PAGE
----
Tor Browser 10.5a7 releases: updates Firefox for desktops to 78.6.1esr

Tor Browser 10.5a7 releases: updates Firefox for desktops to 78.6.1esr

Why do you use Tor?

Protect their privacy from unscrupulous marketers and identity thieves.

Internet Service Providers (ISPs) sell your Internet browsing records to marketers or anyone else willing to pay for it. ISPs typically say that they anonymize the data by not providing personally identifiable information, but this has proven incorrect. A full record of every site you visit, the text of every search you perform, and potentially userid and even password information can still be part of this data. In addition to your ISP, the websites (and search engines) you visit have their own logs, containing the same or more information.

Protect their communications from irresponsible corporations.

All over the Internet, Tor is being recommended to people newly concerned about their privacy in the face of increasing breaches and betrayals of private data. From lost backup tapes to giving away the data to researchers, your data is often not well protected by those you are supposed to trust to keep it safe.

Protect their children online.

You’ve told your kids they shouldn’t share personally identifying information online, but they may be sharing their location simply by not concealing their IP address. Increasingly, IP addresses can be literally mapped to a city or even street location and can reveal other information about how you are connecting to the Internet. In the United States, the government is pushing to make this mapping increasingly precise.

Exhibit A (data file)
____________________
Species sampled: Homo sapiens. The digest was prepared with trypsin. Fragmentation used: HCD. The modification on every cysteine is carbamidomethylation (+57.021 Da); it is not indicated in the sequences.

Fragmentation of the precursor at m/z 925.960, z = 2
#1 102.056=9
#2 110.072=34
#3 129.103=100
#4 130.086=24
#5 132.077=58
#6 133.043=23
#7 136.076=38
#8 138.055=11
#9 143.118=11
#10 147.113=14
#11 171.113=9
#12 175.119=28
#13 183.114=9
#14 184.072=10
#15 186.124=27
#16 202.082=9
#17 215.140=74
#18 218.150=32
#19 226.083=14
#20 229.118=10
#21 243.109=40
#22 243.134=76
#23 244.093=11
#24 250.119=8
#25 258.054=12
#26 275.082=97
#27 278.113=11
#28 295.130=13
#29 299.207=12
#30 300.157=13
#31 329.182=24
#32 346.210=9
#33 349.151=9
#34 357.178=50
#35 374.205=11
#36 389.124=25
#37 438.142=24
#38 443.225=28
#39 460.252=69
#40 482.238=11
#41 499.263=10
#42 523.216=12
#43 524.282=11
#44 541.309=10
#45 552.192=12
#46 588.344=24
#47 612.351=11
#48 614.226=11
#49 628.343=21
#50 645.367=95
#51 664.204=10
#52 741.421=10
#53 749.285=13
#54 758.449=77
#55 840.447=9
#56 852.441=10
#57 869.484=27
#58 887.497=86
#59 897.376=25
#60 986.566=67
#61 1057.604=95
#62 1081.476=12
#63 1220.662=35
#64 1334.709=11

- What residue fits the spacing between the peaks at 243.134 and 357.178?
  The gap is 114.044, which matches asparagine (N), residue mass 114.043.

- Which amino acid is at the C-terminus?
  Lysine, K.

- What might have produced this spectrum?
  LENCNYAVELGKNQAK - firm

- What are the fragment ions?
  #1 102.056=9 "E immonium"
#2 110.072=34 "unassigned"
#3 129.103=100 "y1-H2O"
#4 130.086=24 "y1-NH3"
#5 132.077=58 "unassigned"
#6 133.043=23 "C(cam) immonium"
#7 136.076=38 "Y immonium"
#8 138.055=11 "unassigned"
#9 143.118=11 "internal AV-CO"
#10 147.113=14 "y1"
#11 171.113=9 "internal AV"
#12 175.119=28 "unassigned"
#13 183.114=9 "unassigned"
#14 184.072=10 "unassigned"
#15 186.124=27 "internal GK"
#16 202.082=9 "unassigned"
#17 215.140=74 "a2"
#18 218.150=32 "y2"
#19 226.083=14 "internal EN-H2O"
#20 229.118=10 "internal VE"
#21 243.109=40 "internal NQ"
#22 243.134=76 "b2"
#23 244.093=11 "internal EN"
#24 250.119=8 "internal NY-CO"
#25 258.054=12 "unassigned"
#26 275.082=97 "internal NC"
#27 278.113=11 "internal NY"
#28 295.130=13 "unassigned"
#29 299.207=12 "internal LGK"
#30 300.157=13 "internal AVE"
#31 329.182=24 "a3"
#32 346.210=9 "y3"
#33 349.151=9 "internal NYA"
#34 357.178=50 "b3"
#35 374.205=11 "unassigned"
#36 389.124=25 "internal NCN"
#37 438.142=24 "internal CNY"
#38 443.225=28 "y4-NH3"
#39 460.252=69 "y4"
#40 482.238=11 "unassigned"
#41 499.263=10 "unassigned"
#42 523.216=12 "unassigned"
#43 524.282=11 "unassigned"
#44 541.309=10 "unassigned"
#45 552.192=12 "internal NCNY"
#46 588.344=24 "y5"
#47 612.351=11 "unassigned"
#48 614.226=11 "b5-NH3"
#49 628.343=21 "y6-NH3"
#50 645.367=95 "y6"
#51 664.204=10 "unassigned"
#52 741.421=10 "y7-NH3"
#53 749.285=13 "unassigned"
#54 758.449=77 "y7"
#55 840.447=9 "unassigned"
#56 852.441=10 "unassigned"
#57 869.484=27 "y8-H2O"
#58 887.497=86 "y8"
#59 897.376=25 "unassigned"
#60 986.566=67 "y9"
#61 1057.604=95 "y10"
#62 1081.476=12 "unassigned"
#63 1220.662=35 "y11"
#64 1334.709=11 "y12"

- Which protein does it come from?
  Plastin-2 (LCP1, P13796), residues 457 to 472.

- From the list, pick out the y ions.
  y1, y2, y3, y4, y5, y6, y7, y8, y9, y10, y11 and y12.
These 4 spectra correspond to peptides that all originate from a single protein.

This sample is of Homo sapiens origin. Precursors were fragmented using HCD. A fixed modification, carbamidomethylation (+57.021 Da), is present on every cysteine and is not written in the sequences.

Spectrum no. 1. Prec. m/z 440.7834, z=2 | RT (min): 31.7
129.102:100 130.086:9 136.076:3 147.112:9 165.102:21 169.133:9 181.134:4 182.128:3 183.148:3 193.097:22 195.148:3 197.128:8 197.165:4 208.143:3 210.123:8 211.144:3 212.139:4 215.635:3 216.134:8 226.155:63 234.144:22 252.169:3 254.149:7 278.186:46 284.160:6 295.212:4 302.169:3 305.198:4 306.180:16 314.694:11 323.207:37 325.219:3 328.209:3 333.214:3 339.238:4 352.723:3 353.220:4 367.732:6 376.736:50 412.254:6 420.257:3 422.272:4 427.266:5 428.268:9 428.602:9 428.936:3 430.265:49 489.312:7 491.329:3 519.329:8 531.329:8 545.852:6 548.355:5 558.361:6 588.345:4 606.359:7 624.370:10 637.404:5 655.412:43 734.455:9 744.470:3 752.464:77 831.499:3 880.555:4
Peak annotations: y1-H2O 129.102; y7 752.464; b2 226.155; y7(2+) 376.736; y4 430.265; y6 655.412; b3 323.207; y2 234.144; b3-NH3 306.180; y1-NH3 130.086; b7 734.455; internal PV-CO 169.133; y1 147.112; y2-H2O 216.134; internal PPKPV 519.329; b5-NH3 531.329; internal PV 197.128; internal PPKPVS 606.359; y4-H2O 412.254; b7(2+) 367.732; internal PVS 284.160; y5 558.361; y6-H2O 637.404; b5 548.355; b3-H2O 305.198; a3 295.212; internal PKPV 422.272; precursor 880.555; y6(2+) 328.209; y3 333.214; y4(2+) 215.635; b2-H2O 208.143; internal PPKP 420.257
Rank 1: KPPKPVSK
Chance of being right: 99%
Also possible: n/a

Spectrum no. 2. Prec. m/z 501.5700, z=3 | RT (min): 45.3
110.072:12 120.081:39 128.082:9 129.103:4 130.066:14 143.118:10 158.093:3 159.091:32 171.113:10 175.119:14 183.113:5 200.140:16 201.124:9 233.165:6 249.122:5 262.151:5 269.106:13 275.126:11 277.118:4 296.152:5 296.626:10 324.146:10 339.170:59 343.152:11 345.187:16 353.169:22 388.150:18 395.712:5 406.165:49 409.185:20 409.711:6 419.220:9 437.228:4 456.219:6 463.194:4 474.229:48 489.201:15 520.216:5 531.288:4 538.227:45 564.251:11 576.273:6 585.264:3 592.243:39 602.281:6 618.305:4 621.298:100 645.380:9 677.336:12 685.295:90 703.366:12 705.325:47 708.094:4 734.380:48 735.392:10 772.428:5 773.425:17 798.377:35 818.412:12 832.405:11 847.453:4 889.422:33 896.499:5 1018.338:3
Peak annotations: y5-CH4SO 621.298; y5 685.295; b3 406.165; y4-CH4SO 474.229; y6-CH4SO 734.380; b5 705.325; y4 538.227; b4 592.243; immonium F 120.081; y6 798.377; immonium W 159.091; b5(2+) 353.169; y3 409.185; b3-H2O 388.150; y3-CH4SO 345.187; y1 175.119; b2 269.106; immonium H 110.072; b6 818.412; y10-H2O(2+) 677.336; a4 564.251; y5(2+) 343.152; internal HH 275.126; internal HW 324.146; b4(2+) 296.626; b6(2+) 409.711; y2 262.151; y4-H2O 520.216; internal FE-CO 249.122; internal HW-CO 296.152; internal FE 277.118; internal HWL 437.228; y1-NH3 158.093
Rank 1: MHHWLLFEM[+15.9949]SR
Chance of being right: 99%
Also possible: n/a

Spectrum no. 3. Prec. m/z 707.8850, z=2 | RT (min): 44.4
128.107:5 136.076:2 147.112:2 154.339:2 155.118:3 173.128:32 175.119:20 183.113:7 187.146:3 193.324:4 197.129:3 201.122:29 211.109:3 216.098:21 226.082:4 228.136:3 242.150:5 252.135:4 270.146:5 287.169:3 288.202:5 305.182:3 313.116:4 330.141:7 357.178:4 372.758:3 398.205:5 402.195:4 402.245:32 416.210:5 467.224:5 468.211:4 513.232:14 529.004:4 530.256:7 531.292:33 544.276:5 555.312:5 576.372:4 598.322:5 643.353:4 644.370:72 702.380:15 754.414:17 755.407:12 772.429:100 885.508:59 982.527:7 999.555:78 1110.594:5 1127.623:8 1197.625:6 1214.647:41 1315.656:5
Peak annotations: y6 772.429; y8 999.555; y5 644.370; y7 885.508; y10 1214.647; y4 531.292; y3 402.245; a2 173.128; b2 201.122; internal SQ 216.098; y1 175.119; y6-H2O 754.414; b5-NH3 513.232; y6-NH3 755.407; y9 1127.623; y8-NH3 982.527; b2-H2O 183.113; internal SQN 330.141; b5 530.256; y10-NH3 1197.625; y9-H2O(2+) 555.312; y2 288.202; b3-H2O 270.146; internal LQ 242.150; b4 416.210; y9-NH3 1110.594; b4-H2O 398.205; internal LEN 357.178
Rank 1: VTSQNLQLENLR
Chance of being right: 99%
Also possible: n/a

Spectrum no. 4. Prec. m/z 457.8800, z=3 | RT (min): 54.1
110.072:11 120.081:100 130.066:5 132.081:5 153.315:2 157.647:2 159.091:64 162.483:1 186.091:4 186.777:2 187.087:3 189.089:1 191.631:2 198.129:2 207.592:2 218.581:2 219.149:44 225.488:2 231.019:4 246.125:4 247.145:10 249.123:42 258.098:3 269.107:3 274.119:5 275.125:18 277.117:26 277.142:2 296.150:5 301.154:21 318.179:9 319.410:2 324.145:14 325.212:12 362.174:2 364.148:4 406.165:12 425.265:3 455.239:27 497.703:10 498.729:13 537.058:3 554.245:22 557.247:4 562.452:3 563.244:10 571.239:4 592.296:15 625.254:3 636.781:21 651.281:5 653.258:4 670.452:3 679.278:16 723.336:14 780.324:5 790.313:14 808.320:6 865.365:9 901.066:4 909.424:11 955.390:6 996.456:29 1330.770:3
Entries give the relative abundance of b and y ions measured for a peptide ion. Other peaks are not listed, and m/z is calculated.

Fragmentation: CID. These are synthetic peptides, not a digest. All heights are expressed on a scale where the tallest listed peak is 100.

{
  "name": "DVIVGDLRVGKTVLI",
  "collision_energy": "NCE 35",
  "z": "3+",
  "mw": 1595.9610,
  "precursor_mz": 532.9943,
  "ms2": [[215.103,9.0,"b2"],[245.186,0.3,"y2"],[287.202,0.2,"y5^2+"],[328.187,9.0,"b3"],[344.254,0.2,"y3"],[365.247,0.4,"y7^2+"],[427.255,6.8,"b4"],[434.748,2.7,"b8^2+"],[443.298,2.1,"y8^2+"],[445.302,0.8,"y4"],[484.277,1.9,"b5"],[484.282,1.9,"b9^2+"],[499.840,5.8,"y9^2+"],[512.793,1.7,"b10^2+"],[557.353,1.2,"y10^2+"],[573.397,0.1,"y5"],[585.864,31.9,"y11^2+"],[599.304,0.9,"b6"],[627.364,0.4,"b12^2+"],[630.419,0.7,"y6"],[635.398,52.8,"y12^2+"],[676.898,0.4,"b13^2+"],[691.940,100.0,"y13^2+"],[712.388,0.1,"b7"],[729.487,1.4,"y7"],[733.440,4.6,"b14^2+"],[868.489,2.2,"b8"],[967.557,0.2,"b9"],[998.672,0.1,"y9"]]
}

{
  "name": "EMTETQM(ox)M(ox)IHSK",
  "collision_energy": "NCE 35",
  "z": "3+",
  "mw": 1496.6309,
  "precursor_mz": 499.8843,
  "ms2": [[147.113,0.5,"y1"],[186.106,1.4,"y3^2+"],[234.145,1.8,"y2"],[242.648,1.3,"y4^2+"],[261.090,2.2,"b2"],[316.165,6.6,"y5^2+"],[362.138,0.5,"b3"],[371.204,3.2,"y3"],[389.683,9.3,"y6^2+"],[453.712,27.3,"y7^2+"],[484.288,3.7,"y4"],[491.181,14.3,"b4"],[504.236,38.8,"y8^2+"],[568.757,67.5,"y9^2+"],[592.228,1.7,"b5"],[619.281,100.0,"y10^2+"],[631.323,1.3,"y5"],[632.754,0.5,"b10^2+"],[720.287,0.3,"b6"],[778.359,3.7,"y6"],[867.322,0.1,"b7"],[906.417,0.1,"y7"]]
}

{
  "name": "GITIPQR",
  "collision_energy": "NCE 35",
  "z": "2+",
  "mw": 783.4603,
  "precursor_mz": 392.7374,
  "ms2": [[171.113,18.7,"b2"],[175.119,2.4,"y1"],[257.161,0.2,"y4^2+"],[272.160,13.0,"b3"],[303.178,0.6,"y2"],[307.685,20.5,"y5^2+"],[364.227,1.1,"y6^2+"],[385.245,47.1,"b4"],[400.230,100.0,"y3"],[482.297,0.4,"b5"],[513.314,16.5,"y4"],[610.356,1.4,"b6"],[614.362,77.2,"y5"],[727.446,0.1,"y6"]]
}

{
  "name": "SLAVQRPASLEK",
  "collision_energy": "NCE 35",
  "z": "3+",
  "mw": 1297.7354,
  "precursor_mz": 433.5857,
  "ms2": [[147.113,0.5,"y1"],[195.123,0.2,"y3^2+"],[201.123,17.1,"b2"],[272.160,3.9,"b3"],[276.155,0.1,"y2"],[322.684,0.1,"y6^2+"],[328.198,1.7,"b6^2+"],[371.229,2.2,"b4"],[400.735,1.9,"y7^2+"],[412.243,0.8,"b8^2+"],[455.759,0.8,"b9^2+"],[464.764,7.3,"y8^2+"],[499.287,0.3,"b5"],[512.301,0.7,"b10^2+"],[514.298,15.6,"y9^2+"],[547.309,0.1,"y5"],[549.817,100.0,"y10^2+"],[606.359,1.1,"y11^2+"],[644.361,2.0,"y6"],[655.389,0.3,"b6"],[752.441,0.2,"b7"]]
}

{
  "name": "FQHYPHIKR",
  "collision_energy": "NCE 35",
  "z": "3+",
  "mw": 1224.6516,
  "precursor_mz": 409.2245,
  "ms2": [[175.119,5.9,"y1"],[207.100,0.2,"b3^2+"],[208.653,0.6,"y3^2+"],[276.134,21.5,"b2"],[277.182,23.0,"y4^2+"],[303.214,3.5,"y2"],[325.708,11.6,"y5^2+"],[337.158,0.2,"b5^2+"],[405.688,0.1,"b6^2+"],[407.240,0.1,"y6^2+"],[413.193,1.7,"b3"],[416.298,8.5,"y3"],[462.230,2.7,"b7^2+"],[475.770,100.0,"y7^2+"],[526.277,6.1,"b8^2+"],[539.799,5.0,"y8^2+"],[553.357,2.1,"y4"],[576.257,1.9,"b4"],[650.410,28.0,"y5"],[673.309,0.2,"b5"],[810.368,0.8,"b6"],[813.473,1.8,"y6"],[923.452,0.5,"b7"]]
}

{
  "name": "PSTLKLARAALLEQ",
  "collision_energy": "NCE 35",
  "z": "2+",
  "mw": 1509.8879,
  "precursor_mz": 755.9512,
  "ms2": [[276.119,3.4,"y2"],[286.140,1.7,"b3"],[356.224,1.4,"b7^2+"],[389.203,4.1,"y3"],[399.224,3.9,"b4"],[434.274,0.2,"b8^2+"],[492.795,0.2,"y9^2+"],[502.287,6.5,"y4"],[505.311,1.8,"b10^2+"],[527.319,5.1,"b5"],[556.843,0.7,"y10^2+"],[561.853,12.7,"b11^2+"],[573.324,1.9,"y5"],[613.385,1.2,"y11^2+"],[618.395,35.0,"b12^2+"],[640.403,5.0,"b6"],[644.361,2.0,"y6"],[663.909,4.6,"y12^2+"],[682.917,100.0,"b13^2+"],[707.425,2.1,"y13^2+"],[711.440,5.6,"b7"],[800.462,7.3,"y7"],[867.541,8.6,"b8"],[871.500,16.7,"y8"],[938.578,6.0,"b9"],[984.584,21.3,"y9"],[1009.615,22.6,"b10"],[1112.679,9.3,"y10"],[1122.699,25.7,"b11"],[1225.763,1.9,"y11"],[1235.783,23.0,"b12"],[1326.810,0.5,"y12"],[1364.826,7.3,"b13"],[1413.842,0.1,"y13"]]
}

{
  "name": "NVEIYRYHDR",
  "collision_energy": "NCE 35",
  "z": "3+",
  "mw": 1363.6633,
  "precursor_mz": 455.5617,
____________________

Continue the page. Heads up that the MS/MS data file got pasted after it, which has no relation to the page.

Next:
Research sensitive topics

There’s a wealth of information available online. But perhaps in your country, access to information on AIDS, birth control, Tibetan culture, or world religions is behind a national firewall.

Skirt surveillance

Even harmless web browsing can sometimes raise red flags for suspicious observers. Using Tor protects your privacy by making it extremely difficult for an observer to correlate the sites you visit with your physical-world identity.

Circumvent censorship

If you live in a country that has ever blocked Facebook or Youtube, you might need to use Tor to get basic internet functionality.

Tor Browser 10.5a7 has been released.

Changelog

This release updates Firefox to 78.6.1esr for desktop and Firefox for Android to 85.0.0-beta.7. Additionally, we update Tor to 0.4.5.3-rc. This versions also fixes a crash seen by macOS users on the new M1 processor.

Note: We are investigating a build reproducibility issue for the Android packages. We identified where the packages from different builders differ and we are working on a fix for the next version.

Note: Tor Browser 10.5 does not support CentOS 6.

The full changelog since Tor Browser 10.5a6 is:

  • All Platforms
    • Update NoScript to 11.1.8
    • Bug 40204: Update Tor to 0.4.5.3-rc
    • Translations update
  • Windows + OS X + Linux
    • Update Firefox to 78.6.1esr
    • Bug 40287: Switch DDG search from POST to GET
    • Bug 40297: Rebase 10.5 patches onto 78.6.1esr
  • Android
  • OS X
    • Bug 40262: Browser tabs crashing on the new Macbooks with the M1 chip
  • Build System
    • All Platforms
      • Bug 40194: Remove osname part in cbindgen filename
    • Android
      • Bug 40162: Build Fenix instrumented tests apk
      • Bug 40190: Update toolchain for Fenix 85
      • Bug 40191: Update Fenix and dependencies to 85.0.0-beta1
      • Bug 40193: Build all mobile Rust targets in a single step
      • Bug 40195: repo.spring.io is not usable anymore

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